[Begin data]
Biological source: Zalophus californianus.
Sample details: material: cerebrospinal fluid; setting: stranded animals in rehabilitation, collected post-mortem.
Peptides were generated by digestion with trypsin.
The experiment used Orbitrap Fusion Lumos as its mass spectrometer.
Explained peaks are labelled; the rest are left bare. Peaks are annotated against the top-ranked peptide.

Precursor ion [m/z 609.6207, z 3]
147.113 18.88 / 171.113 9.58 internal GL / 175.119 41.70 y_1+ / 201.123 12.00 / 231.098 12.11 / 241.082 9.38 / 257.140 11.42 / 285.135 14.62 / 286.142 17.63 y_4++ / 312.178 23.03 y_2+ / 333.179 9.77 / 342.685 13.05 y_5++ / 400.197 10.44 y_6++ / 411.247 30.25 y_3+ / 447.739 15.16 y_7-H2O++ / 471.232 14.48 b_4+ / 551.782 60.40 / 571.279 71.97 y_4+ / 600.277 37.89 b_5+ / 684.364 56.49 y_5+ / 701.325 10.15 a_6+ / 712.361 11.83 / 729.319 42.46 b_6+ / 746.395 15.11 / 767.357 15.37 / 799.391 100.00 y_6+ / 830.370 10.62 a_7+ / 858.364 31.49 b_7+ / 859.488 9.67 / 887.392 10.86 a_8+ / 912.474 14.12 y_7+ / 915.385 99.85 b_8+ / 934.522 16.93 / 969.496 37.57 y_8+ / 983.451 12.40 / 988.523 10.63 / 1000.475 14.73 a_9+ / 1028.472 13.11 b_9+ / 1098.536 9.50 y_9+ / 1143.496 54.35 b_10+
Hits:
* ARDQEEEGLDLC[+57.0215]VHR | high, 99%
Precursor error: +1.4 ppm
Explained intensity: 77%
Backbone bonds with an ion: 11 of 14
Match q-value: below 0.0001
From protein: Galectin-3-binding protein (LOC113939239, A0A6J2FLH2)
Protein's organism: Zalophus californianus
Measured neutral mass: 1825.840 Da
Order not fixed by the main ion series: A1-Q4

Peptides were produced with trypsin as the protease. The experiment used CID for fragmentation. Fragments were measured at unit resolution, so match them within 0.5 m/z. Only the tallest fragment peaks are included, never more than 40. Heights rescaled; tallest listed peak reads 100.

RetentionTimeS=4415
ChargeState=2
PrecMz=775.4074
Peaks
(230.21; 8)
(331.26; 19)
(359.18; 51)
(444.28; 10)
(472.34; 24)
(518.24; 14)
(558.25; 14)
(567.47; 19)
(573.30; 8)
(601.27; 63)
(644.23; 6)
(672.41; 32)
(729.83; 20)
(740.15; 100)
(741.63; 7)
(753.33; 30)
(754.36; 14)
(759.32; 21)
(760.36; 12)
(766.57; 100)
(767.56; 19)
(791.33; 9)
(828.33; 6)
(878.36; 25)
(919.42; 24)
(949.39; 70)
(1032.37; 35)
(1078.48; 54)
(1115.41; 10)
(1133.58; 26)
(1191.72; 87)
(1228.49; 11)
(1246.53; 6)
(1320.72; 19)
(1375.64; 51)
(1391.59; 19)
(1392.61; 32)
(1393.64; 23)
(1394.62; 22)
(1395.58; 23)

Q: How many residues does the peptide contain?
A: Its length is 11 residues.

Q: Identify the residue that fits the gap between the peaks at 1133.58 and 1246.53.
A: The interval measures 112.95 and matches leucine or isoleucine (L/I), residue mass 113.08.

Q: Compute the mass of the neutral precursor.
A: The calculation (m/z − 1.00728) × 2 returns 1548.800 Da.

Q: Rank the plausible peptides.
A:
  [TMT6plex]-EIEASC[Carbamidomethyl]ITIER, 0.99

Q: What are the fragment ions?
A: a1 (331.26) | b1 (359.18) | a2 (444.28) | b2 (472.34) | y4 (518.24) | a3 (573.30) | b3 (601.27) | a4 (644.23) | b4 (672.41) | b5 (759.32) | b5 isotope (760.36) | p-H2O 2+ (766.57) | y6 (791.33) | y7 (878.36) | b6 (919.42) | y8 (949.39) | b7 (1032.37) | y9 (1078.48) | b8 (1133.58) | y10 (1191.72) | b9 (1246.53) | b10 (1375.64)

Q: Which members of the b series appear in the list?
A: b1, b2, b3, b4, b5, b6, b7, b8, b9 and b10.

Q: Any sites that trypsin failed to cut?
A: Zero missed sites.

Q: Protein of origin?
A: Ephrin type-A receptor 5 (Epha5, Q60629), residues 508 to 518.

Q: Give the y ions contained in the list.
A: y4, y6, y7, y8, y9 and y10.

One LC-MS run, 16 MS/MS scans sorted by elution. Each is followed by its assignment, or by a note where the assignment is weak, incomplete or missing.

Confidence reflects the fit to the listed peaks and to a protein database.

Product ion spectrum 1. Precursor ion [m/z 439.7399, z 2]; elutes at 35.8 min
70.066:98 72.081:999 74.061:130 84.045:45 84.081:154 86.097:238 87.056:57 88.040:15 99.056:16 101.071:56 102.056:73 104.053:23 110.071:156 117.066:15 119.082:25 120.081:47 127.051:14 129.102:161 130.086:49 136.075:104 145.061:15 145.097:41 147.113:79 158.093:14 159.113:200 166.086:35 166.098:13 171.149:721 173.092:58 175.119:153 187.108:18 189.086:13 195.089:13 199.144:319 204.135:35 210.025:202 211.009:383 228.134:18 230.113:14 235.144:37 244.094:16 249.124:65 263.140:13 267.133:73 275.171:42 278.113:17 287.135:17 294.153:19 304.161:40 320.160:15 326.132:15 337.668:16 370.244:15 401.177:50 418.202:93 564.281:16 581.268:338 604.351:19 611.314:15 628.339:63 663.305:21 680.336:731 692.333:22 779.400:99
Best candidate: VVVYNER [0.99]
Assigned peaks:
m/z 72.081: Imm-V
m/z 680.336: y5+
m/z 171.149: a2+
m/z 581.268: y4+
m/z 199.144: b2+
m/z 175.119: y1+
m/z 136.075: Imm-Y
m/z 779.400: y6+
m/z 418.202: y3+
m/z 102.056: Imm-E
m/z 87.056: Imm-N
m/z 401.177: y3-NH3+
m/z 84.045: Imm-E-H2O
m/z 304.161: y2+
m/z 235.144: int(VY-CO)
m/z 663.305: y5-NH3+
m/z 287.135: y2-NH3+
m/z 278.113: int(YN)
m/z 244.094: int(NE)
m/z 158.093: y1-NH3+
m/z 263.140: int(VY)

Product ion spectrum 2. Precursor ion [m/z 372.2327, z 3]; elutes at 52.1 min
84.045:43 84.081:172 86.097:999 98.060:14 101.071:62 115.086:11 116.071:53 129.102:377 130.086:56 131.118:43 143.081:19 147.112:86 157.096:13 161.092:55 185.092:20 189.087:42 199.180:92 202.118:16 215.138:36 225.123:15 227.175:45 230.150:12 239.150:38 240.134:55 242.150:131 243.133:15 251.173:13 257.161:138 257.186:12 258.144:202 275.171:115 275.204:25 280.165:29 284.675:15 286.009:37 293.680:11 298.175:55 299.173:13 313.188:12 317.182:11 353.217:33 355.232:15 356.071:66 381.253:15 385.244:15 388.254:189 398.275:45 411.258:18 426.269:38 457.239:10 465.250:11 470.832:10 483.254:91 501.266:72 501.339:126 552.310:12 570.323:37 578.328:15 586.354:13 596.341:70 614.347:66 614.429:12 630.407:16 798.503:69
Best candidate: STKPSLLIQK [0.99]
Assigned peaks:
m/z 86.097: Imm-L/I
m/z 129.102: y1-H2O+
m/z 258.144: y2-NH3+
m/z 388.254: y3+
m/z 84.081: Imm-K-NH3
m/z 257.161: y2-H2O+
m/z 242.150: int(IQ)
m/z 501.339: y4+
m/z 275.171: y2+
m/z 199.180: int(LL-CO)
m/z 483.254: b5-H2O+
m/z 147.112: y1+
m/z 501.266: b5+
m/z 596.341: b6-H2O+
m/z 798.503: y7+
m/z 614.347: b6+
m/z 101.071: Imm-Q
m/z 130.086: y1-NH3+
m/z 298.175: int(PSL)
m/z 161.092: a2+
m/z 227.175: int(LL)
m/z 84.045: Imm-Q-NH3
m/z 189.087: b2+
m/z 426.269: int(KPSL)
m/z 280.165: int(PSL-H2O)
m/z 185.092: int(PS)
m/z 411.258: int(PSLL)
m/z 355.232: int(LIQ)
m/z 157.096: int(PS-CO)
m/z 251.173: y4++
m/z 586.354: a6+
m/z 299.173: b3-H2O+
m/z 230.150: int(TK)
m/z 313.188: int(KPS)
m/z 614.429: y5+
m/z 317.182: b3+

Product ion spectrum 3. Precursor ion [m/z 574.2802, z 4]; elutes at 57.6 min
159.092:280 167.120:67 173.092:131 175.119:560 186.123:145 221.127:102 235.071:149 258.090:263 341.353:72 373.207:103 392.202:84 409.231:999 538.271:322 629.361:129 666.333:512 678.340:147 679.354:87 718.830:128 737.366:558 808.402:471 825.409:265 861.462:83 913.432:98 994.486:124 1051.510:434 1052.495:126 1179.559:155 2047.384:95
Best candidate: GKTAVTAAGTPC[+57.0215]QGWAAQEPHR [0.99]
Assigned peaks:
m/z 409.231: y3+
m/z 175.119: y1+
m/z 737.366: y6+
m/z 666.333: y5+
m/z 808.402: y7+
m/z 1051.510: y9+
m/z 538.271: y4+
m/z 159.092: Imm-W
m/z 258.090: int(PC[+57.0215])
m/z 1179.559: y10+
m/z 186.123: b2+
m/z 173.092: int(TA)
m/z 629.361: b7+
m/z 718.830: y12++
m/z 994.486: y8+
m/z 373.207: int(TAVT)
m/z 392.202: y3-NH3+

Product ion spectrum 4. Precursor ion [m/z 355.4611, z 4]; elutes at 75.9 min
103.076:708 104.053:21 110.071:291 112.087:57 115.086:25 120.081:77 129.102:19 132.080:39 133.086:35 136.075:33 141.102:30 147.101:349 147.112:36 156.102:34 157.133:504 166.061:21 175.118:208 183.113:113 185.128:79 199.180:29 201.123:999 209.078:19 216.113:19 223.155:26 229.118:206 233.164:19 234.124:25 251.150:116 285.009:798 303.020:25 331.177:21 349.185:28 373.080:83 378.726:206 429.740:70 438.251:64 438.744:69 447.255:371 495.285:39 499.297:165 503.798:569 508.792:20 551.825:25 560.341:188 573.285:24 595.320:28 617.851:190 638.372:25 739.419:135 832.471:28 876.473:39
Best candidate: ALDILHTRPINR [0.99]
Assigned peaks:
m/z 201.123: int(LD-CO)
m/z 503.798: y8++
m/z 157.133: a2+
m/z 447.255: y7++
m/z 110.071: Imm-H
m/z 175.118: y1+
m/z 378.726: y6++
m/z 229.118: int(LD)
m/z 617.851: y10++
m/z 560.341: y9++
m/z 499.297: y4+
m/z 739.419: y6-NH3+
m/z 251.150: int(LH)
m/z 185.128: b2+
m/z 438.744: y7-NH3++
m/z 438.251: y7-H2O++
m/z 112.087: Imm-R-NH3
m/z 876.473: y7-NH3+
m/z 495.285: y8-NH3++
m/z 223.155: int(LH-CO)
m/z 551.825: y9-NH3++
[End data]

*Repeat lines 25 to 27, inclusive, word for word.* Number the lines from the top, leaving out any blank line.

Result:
(359.18; 51)
(444.28; 10)
(472.34; 24)